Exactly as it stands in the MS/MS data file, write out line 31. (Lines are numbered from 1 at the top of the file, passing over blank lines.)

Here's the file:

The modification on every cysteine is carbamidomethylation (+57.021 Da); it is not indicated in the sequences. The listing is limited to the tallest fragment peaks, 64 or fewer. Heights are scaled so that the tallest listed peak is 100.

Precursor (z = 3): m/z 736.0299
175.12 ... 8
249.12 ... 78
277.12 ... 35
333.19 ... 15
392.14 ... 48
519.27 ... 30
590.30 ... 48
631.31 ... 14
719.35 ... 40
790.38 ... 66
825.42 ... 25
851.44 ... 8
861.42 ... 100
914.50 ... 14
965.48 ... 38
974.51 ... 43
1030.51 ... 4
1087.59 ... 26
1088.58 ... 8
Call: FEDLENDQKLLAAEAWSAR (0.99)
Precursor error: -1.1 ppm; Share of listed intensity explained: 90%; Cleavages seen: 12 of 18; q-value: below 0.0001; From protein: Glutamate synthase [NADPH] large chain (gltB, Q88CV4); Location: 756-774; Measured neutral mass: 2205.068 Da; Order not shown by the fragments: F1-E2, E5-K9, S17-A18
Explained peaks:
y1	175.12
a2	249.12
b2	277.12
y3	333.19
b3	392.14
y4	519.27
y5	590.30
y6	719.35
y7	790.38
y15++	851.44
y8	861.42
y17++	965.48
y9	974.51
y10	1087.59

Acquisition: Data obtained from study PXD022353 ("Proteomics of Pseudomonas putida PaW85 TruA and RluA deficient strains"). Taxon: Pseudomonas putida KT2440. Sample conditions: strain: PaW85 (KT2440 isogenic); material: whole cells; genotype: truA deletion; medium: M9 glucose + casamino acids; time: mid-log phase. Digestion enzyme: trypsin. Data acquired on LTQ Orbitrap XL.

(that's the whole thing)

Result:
y5	590.30